Stocks rebounded Wednesday, with the Dow Jones industrial average climbing more than 110 points. The jump pulled Wall Street out of a two-week decline that had wiped out the year’s gains in every major index.
Stocks gained momentum in late afternoon trading after a largely lackluster session marked by mixed reactions to the Labor Department’s . Consumer-level inflation grew in May at an annual rate of 2.4 percent, making another Federal Reserve rate hike a near certainty and putting an end to traders’ fretting about the possibility.
Federal Reserve chairman Ben Bernanke and a raft of Fed governors have said anything above a 1 to 2 percent rate of inflation is outside their “comfort zone.”
Stocks have fallen for six of the last seven trading days on inflation fears, with the Dow having lost more than 541 points over the previous seven sessions. Wednesday gains put the Dow back into positive territory for the year, but the Standard & Poor’s 500 and the Nasdaq composite index remain lower.
The Wall Street adage, “sell on the rumor, buy on the fact,” held for most of the session. While broad indexes turned negative for part of the afternoon, they saw nothing like the dramatic selloffs of previous sessions.
“Today is a reversal day,” said John C. Forelli, portfolio manager for Independence Investment LLC in Boston
According to preliminary calculations, the Dow Jones industrial average rose 110.78, up 1.03, to 10,816.92.
Broader stock indicators also rose, but not as much. The Standard & Poor’s 500 index rose 6.35, or 0.52 percent, to 1,230.04, and the Nasdaq composite index rose 13.53, or 0.65 percent, to 2,086.
Bonds fell, with the yield on the 10-year Treasury note rising to 5.06 percent from 4.96 percent late Tuesday. The U.S. dollar was down against most major currencies. Gold prices also fell, closing at $562.30 a troy ounce, far below their recent highs above $700.
. A barrel of light crude was quoted at $69.14, up 58 cents, in trading on the New York Mercantile Exchange.
International markets have been shuddering as U.S. stocks slid.
Japanese markets rebounded Wednesday after their biggest drop in two years and European stocks closed mixed. But markets remained shaky elsewhere. Russia’s benchmark index dropped 9.4 percent Wednesday after falling 10 percent in Tuesday’s trading. Pakistan’s benchmark index lost 5.86 percent and Thai stocks fell 3.54 percent.
Both U.S. and global stocks have been pummeled by fears that inflation would reduce spending worldwide, and that the resulting rise in interest rates would make capital more expensive for companies seeking to expand. However, by the time the CPI numbers came out Wednesday, analysts said bad inflation news had already been factored into stock prices.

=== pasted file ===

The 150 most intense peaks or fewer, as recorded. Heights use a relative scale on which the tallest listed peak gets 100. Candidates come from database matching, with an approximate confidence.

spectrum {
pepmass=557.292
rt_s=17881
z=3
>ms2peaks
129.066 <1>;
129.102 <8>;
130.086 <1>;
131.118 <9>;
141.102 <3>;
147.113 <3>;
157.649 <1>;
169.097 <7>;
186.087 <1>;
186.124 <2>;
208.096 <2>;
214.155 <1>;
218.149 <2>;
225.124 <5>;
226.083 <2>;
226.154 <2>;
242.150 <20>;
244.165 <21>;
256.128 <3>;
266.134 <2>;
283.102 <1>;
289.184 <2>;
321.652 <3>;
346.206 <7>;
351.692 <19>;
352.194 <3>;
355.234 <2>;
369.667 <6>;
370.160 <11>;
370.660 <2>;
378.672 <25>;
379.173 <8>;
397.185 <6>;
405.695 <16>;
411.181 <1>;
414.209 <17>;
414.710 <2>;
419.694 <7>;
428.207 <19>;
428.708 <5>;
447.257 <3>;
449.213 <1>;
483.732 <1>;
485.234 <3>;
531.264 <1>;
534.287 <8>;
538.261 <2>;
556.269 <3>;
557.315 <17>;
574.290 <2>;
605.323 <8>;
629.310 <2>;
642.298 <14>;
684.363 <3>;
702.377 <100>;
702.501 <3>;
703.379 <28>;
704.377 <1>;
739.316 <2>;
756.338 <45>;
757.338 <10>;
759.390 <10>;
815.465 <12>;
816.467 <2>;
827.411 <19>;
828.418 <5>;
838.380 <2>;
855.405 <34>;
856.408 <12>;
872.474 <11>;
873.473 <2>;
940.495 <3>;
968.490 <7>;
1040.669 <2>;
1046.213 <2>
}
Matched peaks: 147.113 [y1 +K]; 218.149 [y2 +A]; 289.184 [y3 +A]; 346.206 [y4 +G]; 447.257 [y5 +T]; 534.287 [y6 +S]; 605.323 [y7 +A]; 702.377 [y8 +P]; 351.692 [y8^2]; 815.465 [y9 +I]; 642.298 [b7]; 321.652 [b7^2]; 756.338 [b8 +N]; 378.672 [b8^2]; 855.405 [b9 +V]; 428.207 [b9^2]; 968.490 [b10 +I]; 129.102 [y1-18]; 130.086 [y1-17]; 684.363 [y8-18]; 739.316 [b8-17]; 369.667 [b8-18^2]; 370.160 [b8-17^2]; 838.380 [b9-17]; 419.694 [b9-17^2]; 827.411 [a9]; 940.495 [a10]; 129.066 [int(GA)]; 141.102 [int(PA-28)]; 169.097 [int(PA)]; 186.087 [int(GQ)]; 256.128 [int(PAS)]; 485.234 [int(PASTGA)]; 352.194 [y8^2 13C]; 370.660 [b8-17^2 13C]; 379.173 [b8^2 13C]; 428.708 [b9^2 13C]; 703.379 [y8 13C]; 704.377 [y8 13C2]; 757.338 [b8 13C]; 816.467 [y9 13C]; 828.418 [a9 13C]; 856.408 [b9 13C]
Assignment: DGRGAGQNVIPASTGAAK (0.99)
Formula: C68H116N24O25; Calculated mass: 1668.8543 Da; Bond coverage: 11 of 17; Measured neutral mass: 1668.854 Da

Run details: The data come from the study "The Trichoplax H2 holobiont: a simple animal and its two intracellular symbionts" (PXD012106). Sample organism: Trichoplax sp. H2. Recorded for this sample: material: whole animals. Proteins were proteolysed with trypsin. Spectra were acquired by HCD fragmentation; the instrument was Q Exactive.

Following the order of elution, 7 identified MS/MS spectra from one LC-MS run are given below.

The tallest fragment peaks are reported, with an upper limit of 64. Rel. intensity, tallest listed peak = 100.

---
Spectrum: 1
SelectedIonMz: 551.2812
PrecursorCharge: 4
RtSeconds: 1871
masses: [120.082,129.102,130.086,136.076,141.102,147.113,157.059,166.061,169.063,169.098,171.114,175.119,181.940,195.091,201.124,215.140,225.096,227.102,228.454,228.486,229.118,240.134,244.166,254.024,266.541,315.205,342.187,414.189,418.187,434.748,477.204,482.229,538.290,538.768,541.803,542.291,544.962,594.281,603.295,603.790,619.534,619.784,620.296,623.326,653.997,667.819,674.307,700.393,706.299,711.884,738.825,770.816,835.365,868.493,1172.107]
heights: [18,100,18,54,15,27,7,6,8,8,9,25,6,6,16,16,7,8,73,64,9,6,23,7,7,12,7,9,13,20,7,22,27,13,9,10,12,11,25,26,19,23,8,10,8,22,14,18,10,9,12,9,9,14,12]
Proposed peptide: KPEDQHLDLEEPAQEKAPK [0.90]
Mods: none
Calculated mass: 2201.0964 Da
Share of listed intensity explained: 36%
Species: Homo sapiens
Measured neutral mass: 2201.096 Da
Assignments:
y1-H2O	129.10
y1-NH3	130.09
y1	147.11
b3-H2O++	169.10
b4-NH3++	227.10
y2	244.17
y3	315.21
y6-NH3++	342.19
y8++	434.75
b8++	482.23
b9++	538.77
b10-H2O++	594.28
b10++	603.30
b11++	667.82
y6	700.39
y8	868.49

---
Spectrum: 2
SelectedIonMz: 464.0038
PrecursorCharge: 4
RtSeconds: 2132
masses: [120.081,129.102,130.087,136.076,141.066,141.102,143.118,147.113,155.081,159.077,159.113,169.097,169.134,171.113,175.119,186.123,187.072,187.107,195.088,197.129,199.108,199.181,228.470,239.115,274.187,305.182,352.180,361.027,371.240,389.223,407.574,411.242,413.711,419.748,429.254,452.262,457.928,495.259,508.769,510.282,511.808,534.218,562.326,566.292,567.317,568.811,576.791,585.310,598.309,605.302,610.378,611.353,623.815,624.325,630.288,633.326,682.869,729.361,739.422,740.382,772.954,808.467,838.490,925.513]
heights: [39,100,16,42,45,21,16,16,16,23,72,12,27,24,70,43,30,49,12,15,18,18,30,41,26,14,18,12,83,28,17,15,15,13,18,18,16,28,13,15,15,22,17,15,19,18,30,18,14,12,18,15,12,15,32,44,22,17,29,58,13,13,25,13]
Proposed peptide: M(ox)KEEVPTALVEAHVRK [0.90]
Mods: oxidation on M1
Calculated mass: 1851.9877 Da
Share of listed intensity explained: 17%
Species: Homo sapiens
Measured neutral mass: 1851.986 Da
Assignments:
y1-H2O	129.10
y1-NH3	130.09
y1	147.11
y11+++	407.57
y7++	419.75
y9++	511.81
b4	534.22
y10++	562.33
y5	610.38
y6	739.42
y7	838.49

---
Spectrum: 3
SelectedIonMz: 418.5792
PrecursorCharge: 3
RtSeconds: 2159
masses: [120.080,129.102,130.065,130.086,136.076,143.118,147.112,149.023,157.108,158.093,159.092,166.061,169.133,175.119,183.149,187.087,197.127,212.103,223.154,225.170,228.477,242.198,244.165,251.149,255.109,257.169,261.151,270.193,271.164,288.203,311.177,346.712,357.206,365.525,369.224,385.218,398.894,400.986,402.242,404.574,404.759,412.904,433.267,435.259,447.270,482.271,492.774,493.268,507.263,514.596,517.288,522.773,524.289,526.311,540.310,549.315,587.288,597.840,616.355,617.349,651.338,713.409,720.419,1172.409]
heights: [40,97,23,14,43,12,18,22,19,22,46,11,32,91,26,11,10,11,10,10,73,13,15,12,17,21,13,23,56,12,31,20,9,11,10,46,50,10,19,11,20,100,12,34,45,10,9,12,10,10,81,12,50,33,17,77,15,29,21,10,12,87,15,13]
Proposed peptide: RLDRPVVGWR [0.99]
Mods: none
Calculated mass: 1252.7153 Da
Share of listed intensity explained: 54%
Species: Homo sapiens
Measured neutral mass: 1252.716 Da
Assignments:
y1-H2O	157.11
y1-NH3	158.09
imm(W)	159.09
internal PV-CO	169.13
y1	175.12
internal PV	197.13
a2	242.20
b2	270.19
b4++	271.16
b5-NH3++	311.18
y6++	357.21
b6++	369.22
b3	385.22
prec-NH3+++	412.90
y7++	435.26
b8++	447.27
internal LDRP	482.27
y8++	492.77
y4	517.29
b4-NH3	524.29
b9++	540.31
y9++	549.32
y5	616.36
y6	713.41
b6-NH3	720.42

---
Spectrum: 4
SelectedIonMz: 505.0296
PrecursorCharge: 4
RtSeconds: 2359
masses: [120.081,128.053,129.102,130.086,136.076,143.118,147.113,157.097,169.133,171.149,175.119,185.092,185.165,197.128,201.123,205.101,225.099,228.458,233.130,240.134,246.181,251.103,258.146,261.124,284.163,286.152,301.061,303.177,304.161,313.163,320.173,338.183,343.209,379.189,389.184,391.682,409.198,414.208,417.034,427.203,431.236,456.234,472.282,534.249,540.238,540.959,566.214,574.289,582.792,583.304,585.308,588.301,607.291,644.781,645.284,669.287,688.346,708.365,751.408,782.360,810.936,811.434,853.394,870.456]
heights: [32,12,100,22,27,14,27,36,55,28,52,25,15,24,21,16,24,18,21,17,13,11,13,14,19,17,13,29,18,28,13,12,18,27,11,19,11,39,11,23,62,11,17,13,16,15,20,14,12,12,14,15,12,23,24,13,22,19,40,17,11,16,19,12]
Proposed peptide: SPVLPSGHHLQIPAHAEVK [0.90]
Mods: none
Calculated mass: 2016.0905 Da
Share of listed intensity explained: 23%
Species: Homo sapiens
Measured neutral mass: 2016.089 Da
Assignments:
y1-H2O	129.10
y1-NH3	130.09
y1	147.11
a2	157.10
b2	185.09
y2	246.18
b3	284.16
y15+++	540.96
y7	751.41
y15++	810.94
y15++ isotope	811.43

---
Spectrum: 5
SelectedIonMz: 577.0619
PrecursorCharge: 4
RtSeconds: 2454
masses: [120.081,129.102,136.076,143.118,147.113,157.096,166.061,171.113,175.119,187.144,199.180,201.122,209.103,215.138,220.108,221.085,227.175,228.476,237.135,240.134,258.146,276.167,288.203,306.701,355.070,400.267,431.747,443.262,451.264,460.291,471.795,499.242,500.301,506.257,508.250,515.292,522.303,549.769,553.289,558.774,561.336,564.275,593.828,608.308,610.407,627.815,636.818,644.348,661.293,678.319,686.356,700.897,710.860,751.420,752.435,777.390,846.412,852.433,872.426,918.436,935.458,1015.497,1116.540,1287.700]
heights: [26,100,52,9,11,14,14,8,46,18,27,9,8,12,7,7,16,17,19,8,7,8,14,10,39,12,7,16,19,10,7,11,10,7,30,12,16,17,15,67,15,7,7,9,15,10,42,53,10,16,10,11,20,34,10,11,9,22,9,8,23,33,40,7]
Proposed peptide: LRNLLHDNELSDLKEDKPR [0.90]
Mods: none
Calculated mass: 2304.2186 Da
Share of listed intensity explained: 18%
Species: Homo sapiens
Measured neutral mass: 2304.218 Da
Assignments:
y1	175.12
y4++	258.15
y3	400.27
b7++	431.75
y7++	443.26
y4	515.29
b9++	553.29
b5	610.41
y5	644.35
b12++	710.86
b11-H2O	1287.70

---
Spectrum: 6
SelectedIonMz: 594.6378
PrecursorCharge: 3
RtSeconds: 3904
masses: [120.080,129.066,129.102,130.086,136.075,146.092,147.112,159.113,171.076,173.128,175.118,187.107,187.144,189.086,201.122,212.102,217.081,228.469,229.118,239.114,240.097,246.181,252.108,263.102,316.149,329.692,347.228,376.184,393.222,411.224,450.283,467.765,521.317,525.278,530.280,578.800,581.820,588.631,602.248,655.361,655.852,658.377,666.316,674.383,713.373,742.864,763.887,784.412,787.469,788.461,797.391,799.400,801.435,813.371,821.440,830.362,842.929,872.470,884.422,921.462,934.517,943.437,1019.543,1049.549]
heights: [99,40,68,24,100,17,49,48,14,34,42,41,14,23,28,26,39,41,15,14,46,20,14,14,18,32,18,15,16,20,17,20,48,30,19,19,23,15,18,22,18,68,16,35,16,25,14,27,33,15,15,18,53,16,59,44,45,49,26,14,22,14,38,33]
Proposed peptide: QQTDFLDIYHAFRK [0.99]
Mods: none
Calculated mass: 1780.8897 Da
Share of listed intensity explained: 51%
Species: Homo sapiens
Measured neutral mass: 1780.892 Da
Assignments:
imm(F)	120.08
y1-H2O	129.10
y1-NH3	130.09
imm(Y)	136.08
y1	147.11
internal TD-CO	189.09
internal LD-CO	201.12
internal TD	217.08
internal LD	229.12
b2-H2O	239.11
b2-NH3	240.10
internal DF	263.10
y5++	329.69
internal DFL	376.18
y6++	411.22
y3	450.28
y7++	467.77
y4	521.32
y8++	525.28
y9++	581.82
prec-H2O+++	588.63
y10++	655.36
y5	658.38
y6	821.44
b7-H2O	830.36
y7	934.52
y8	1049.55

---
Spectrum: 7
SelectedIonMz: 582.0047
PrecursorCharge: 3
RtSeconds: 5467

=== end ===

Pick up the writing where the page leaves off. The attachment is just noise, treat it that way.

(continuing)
“The rumor was that core inflation numbers would be bad and they were,” said Hugh Johnson, chairman and chief investment officer of Johnson Illington Advisors. “The markets already fully reflected that fact.”
The Labor Department’s Consumer Price Index posted a 0.4 percent increase in May. Core inflation, which excludes energy and food prices, rose by a larger-than-expected 0.3 percent.
In company news, Boeing Co. rose $5.03, or 6.5 percent, to $82.01 after Singapore Airlines said it will buy 20 Boeing 787-9 aircraft for $4.52 billion, hours after it expressed unhappiness about delays in Airbus’ delivery of its A380 superjumbo.
Bayer AG rose $3.07 to $41.28 following an agreement that could clear the way for Bayer to take over Schering AG. Schering rose $2.54 to $111.55.
Tribune Co. rose 89 cents to $31.94 after the media company’s second-largest shareholder called for a breakup of company, saying its strategy of combining broadcasting and newspaper properties in large cities has failed. The Chandler family, which owns 12 percent of Tribune’s shares, also said in a regulatory filing that they would not tender their shares as part of a major buyback the company is undertaking.
Shares of stun-gun maker Taser International Inc. rose 55 cents to $8.02 after Chairman Phillips W. Smith bought $762,000 worth of the company’s stock. The company’s stock has fallen nearly 18 percent since Monday, when Taser announced it filed a patent infringement lawsuit against Bestex Co., a maker of air guns that fire darts to shock humans.
Advancing issues barely edged out decliners on the New York Stock Exchange, where consolidated volume came to 3.86 billion shares, up from 3.37 billion Tuesday.
The Russell 2000 index of smaller companies was up 4.37, or 0.65 percent, to 677.09.
Overseas, Japan’s Nikkei stock average rose 0.64 percent. Britain’s FTSE 100 fell 0.23 percent, Germany’s DAX index rose 0.26 percent, and France’s CAC-40 dropped 0.05 percent.